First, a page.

The United Nations is in many ways a benchmark progressive institution. Its numerous declarations set the international standard for human rights, and the frequent collaboration among its 193 member states ensures a large measure of peace and stability around the world.
Yet on February 20 hundreds of UN interns in cities ranging from New York to Geneva participated in the first-ever grassroots action to address a decidedly anti-progressive policy: unpaid internships.
“Our demands are two-pronged: equal access to internships, and, once you’re in the organization, fair treatment, basic workplace rights, and a meaningful learning plan,” Christian Johnson, a United Nations intern and the New York representative of the UN-based advocacy group Fair Internship Initiative (FII), told The Nation.
Though the event was billed as a strike, its participants didn’t actually take the day off. But during lunchtime, over 200 interns gathered for rallies in front of UN buildings in Geneva, Vienna, New York, and elsewhere. Interns in Vienna wore white masks in a silent protest meant to call attention to the interns’ unseen, unpaid labor. Geneva-based interns conducted a similar action, holding “Missing” signs as a reminder of all the potential UN interns who cannot afford to work for free.
In New York, about 50 interns assembled in front of the UN headquarters to sing John Lennon’s “Imagine,” with the lyrics changed to “Imagine there’s no interns.” Johnson stood on a bench and spoke to the crowd about the reasons the strike had been called.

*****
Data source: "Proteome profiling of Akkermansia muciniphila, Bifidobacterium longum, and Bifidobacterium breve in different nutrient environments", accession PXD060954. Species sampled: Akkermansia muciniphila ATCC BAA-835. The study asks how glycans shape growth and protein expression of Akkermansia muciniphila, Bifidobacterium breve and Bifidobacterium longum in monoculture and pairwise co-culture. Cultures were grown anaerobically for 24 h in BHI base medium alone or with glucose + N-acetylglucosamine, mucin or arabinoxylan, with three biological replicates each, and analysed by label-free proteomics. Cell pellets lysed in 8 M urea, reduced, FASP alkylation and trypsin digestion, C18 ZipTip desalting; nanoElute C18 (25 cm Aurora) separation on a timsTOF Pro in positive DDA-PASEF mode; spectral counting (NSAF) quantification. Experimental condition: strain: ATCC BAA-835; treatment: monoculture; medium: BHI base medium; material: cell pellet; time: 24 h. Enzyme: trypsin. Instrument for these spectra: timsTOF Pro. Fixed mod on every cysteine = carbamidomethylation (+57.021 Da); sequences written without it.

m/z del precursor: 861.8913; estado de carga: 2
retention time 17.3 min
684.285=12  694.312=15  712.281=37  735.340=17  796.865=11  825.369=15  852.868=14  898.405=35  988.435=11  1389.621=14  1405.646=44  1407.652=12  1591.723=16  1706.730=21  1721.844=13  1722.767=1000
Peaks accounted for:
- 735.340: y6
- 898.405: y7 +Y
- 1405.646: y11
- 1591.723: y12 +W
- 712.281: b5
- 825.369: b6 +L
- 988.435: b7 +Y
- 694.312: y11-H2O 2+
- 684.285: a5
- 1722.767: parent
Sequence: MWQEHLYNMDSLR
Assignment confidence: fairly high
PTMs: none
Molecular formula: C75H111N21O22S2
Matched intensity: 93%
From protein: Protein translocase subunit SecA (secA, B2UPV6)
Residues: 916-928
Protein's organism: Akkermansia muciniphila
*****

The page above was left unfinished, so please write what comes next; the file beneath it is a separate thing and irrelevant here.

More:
“We are all amply qualified to work in positions in fields related to our studies,” he said. “Yet we choose to work unpaid at the UN because we are committed to the values of the UN—values of integrity, professionalism, and respect for diversity.”
United Nations officials allowed the interns to stage the event, but cautioned them not to violate rules that prohibit UN employees from taking political stances or participating in violent actions. Many interns went back to work immediately after the strike but brought their concerns to supervisors, who responded with “encouraging and supportive messages,” according to Tim Fingerhut, a public-affairs intern and the second speaker at the New York rally. The UN Staff Union even offered its support for the strike and later met with a New York representative of the FII.
The number of interns employed by the United Nations has exploded in recent years. In 1996, the organization employed a total of 131 interns. That number grew to 4,475 during the 2014–15 period. Many, if not all, aspire to a career in international politics. Indeed, the UN’s own website calls its internship program the “ideal start” for such a career.